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Thread: AT&T Asks Judge To Order Documents Alleging Wiretaps Returned

  1. #1
    Join Date
    Jan 2005

    AT&T Asks Judge To Order Documents Alleging Wiretaps Returned

    AT&T asks judge to order documents alleging wiretaps returned

    By Elise Ackerman

    Attorneys for AT&T have asked a federal judge to order a San Francisco civil liberties group to return ``highly confidential'' documents that allegedly show that the telecommunications giant provided detailed records of millions of its customers to a government intelligence agency.

    In documents filed on Monday, AT&T's attorneys also asked Judge Vaughn Walker to order the Electronic Frontier Foundation to refrain from referencing the documents in its lawsuit.

    The EFF filed a lawsuit against AT&T in January alleging that AT&T had collaborated with the National Security Agency in a ``massive and illegal program to wiretap and data-mine Americans' communications.''

    Last week, the group filed additional documents to the federal court in San Francisco totaling more than 140 pages. The documents purportedly provide evidence of the technology that AT&T had used to conduct surveillance for the NSA.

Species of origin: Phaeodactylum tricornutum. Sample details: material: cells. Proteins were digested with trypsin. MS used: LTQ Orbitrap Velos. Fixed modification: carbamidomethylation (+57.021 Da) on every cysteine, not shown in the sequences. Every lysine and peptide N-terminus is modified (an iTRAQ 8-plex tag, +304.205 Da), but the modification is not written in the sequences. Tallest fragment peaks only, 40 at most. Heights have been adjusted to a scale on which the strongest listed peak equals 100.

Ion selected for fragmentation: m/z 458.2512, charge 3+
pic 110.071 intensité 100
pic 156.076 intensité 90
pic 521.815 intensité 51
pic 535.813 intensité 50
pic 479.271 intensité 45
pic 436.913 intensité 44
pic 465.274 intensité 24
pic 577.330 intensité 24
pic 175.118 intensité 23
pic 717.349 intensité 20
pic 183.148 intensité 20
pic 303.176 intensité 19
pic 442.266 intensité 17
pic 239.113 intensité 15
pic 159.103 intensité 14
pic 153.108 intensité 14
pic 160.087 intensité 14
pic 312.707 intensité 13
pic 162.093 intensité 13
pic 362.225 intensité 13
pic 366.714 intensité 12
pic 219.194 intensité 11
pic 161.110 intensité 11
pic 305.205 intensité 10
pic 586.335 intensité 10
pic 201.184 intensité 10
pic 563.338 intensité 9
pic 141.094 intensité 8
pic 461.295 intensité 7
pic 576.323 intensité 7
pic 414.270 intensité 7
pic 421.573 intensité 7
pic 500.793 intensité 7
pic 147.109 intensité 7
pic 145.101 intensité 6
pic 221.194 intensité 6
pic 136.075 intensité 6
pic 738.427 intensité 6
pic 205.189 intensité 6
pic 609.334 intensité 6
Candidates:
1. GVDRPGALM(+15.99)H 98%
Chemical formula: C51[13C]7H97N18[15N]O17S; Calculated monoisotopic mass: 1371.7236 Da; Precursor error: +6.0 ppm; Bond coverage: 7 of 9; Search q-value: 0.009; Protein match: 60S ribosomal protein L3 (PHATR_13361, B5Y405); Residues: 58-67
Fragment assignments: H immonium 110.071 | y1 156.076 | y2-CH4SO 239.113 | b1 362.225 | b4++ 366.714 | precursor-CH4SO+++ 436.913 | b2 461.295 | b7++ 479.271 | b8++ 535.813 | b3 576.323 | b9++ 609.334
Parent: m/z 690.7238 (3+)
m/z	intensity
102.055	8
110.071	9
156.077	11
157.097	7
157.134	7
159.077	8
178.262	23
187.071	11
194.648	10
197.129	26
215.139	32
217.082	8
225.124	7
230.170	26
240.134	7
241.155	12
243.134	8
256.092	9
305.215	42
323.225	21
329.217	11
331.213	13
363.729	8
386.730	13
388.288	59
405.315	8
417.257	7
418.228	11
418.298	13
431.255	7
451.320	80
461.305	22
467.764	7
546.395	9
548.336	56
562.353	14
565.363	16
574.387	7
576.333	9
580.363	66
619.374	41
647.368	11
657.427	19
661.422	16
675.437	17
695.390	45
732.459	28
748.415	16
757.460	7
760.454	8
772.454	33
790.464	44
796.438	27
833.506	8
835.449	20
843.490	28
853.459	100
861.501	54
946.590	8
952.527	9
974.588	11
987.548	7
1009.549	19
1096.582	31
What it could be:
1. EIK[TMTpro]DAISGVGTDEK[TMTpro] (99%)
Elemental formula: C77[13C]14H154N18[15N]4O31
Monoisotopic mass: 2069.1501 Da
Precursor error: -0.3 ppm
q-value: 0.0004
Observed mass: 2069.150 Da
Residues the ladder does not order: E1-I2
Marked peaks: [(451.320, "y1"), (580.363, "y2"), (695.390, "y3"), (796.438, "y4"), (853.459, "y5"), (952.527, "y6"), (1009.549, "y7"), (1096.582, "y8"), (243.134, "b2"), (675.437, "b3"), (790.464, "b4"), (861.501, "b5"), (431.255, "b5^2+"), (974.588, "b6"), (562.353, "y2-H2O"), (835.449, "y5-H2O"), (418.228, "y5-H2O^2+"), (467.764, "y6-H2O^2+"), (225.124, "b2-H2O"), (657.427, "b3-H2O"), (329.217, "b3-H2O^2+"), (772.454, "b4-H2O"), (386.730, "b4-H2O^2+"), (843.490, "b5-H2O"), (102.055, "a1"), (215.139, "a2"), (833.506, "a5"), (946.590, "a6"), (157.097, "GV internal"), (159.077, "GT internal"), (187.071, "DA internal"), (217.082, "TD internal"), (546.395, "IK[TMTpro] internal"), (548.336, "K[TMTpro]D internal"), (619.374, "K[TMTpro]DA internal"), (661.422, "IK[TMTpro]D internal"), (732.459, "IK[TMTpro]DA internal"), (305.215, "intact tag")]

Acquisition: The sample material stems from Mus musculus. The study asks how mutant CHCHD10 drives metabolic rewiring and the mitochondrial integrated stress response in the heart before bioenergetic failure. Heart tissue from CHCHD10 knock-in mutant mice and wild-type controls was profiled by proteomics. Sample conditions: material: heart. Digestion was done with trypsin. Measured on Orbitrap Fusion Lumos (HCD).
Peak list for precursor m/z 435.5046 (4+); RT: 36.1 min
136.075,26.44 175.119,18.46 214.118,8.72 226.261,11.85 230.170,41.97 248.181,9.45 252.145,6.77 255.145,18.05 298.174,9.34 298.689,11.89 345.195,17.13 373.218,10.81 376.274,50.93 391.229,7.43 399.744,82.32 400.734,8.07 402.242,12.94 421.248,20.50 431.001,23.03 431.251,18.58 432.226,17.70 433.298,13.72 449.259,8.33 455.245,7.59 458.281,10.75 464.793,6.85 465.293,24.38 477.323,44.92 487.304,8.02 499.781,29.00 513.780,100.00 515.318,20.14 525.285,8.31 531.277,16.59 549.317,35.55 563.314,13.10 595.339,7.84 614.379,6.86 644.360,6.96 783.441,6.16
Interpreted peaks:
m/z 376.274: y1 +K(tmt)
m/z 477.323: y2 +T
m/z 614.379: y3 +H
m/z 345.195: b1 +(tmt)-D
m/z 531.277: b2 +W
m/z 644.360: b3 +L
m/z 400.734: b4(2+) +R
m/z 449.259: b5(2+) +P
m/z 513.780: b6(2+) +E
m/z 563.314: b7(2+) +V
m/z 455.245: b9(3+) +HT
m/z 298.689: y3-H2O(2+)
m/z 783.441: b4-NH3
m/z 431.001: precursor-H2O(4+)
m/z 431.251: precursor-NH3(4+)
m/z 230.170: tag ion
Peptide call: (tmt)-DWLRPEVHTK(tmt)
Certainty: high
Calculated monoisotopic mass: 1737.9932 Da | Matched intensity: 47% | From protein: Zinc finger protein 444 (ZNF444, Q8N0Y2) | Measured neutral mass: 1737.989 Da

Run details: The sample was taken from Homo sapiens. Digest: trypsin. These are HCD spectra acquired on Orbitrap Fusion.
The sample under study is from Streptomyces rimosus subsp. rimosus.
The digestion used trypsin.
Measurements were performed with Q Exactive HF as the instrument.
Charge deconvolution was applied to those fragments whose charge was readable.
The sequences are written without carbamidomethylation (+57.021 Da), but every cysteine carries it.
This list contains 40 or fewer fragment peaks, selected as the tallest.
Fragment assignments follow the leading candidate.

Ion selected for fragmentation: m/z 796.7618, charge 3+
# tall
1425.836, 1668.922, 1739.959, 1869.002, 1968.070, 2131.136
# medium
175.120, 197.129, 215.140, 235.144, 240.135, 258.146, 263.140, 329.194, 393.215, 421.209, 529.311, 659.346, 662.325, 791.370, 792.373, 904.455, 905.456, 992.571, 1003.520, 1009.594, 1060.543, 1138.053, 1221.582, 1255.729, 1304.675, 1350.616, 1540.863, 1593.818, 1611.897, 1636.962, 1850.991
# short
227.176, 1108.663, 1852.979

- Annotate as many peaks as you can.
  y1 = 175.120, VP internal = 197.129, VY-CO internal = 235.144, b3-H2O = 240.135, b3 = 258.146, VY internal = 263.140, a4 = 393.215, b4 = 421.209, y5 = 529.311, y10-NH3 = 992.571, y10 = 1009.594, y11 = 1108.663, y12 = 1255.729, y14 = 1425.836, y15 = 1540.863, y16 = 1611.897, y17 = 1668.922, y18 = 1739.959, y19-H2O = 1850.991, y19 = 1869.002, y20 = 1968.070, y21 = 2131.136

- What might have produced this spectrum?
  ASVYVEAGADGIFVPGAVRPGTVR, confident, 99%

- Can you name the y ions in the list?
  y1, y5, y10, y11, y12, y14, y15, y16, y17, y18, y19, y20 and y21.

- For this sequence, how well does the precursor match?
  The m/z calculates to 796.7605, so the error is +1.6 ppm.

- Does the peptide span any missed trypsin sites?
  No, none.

The documents, which included a sworn declaration from retired AT&T technician Mark Klein and confidential company documents, were voluntarily placed under seal by the group pending a decision by the judge to make them public.

    However, Klein subsequently provided a statement to Wired News that described how he had met an agent from the National Security Agency in 2002. Klein said he was told the agent had come to interview a management-level technician ``for a special job.''

    In January 2003, Klein said he learned the technician who had been interviewed by the government agent was installing equipment in a secret room that was built next to the room where the public's calls were routed.

    Months later, Klein said he learned that signals were being diverted to the secret room, which contained a Narus STA 6400, a ``semantic traffic analyzer'' that could instantly sort through digital data, including e-mail, Internet phone calls, videos and digital pictures.

    In Monday's filing, AT&T's attorneys asserted that Klein's statement to Wired News covered ``in a summary fashion the allegations set forth in the declaration he filed under seal.''

    ``We think this information should be public,'' said Cindy Cohn, the EFF's legal director. ``But we thought the appropriate thing to do was to present the issue to the judge and let the judge make the call.''
    No One Knows Everything. Only Together May We Find The Truth JG

  2. #2
    quadforce Guest
    Your honor, we ask that the prosecutor turn over the dead body and make no mention of it ever being found.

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